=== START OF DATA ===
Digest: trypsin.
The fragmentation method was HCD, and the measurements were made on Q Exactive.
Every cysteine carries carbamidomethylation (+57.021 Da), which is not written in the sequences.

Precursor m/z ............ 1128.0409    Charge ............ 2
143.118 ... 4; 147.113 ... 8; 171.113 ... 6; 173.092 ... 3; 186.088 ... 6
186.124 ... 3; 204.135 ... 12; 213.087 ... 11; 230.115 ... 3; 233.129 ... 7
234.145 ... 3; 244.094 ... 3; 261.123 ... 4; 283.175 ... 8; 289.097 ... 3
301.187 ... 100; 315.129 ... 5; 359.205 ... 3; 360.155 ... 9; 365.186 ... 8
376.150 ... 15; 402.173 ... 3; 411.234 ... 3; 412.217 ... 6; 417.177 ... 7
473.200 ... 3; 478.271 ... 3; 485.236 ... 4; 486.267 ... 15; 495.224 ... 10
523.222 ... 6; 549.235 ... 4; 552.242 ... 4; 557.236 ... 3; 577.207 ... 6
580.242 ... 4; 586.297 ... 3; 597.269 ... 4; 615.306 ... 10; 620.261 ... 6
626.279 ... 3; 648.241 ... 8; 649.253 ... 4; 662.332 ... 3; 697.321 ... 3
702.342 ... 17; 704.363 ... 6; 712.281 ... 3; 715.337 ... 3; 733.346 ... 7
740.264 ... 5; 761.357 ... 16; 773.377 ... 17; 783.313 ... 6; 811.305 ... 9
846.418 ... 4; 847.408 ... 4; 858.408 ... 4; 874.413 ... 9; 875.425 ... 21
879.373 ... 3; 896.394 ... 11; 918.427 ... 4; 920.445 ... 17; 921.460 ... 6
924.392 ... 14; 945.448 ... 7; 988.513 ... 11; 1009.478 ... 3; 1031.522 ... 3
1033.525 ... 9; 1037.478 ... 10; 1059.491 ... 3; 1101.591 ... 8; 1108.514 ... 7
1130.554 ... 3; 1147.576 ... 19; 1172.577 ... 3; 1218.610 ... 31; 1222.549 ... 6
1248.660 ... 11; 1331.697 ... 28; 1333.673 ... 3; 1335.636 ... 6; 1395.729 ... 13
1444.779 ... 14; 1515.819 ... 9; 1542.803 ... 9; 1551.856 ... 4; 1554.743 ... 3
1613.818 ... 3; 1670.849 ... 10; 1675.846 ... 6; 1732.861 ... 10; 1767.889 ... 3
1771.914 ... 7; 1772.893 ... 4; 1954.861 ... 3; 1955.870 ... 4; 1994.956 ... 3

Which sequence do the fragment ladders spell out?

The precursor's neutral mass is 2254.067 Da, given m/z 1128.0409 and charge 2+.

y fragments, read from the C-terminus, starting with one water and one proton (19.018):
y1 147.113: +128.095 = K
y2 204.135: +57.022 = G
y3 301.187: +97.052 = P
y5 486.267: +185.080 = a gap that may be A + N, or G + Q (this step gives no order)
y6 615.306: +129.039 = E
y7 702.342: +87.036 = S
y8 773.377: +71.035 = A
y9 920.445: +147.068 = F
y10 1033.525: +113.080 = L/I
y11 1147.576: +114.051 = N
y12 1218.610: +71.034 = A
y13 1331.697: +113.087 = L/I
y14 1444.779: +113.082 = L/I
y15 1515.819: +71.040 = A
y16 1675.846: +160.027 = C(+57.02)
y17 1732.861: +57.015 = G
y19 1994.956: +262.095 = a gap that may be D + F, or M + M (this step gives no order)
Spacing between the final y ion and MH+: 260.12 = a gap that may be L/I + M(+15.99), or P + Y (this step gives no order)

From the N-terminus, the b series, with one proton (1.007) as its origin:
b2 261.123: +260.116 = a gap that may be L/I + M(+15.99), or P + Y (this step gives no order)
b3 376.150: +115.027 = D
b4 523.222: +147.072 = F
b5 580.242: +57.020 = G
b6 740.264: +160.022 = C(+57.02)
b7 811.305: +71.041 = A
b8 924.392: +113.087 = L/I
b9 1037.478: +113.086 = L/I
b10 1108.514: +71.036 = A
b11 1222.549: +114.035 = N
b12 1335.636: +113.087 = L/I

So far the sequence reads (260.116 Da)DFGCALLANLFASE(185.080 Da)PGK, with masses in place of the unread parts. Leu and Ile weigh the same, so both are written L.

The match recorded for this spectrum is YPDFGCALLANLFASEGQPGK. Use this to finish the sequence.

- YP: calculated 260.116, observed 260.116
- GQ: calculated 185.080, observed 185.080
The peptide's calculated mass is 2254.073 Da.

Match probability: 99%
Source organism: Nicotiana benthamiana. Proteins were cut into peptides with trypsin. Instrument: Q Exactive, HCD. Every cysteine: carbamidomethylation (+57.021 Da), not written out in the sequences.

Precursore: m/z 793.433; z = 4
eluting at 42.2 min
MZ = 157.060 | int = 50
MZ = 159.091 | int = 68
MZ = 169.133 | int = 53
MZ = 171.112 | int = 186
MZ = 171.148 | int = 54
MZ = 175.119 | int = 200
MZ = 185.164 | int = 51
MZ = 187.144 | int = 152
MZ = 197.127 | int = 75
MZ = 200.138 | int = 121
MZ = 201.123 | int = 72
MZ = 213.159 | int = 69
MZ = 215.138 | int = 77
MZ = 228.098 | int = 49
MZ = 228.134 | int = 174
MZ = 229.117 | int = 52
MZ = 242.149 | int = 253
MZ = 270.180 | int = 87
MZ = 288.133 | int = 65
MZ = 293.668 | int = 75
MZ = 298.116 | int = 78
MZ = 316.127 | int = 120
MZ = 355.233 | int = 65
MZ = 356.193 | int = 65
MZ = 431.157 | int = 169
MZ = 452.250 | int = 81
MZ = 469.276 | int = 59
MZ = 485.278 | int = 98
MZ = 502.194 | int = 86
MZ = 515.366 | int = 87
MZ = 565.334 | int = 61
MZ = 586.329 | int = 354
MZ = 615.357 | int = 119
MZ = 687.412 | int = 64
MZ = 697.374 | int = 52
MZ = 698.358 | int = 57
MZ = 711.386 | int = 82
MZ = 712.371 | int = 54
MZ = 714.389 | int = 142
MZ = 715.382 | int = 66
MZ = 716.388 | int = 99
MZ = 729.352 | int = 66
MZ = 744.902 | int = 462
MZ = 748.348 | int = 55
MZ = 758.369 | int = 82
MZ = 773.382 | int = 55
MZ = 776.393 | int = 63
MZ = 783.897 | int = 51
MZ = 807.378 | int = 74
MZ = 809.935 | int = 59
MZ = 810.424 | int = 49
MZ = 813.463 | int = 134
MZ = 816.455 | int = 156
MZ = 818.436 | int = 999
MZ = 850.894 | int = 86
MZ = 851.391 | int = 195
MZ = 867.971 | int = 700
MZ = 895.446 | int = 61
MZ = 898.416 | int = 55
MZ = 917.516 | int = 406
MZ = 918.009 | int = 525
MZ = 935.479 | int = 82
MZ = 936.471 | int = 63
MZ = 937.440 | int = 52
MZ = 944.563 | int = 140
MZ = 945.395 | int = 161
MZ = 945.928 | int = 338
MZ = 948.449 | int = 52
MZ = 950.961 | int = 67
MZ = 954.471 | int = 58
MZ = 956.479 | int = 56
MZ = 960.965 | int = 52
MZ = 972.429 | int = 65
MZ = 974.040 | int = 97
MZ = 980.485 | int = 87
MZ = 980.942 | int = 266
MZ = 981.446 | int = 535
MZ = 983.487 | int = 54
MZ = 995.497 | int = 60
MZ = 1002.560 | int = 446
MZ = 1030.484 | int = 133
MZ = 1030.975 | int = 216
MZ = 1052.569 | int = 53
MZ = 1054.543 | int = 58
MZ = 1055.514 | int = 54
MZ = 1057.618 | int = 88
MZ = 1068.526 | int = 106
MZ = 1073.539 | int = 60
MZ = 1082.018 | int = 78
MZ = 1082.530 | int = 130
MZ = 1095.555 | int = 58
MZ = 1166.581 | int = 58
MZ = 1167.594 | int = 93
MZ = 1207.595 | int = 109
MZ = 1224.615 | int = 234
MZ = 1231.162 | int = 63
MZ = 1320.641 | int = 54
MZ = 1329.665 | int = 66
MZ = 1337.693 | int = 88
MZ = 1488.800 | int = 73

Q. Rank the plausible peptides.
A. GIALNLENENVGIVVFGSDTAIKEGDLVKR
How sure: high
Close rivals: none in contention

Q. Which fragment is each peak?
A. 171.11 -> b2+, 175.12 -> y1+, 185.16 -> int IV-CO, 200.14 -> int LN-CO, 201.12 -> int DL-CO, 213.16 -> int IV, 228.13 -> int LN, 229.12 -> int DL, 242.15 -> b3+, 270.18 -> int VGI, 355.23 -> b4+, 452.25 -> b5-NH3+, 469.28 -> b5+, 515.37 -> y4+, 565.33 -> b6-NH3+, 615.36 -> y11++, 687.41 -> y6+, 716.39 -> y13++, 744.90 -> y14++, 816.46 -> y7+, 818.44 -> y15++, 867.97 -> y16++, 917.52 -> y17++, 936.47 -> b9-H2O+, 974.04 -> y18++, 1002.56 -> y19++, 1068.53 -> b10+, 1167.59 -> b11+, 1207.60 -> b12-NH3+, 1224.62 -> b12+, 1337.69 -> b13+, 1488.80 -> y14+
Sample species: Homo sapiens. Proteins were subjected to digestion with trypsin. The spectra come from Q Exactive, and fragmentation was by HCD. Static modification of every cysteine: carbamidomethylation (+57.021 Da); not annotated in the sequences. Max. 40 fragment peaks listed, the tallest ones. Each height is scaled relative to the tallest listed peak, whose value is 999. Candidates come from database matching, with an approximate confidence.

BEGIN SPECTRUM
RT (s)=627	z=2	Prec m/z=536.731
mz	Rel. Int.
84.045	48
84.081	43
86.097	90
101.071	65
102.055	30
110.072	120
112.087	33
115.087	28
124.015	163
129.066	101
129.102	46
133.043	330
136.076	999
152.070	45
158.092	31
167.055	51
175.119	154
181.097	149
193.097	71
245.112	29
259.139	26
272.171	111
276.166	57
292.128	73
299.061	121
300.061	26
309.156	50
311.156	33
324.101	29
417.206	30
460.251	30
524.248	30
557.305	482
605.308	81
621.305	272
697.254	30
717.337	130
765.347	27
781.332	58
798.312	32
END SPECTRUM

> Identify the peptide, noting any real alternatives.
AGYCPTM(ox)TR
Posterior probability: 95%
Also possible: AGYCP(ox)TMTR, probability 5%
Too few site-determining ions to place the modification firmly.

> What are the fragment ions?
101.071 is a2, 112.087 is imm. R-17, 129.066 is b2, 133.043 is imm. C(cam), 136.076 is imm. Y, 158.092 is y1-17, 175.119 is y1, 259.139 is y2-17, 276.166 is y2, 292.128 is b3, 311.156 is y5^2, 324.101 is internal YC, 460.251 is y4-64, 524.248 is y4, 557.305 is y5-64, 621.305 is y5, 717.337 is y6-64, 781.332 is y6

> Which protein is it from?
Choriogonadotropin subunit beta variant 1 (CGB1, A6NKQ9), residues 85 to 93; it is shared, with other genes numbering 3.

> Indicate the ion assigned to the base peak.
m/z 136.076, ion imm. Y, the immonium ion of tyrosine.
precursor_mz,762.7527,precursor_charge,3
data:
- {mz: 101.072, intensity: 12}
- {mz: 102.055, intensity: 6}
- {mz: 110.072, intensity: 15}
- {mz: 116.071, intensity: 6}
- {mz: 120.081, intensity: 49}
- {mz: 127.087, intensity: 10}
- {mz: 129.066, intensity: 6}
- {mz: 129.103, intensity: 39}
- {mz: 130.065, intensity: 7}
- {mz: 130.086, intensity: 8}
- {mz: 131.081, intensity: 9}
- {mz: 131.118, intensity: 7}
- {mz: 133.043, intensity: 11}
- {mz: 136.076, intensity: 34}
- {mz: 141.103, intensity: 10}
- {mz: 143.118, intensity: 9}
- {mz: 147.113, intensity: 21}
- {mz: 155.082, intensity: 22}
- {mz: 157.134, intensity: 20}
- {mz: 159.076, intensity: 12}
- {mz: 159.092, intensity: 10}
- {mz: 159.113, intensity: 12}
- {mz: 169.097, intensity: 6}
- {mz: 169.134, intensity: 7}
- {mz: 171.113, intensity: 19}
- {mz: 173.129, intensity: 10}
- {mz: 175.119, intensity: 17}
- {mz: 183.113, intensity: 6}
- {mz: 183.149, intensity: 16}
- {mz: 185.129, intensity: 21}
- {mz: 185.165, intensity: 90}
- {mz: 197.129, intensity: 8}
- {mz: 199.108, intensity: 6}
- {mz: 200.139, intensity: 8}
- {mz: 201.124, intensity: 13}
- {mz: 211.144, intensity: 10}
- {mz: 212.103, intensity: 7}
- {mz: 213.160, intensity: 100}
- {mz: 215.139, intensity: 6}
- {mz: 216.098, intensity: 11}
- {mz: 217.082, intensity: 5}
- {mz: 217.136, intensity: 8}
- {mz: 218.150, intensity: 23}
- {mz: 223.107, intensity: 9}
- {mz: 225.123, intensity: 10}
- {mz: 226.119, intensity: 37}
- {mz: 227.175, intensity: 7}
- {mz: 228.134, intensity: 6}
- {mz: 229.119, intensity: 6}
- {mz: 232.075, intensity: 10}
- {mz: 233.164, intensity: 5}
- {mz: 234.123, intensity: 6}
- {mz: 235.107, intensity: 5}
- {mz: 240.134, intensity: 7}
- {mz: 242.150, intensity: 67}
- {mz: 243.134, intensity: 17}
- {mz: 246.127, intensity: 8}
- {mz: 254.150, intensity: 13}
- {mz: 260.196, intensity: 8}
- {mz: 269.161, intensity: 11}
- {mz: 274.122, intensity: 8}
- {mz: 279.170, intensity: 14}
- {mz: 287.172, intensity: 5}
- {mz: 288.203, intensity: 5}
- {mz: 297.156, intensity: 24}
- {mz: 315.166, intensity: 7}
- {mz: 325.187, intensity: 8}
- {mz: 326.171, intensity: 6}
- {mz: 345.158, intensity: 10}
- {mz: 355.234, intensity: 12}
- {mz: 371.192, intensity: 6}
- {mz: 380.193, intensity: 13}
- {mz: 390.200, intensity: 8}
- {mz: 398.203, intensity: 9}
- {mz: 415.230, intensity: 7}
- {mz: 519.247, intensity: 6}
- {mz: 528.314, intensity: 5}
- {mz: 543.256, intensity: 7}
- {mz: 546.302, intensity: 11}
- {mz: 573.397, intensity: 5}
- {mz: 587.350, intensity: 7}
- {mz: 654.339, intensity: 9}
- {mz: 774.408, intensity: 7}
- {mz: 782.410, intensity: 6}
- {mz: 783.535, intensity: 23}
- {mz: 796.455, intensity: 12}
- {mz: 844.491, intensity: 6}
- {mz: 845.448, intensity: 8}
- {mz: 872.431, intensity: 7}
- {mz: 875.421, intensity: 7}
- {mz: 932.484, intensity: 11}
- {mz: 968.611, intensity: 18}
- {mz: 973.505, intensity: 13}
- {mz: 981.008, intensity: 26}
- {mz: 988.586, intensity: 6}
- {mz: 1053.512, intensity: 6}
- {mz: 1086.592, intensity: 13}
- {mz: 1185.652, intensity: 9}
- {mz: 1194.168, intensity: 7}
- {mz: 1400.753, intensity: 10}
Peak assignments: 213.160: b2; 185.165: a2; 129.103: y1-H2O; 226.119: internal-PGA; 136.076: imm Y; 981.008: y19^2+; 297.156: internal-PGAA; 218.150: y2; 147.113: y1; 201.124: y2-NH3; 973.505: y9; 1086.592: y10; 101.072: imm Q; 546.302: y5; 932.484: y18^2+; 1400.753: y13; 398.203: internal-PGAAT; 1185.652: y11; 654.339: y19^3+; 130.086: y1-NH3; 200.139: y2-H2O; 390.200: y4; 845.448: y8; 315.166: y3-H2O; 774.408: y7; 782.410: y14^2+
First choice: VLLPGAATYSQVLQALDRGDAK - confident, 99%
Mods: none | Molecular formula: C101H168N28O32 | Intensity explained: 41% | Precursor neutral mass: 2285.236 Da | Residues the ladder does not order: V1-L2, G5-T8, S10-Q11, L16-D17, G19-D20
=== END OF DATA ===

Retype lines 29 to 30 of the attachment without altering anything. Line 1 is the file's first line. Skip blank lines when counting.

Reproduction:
y2 204.135: +57.022 = G
y3 301.187: +97.052 = P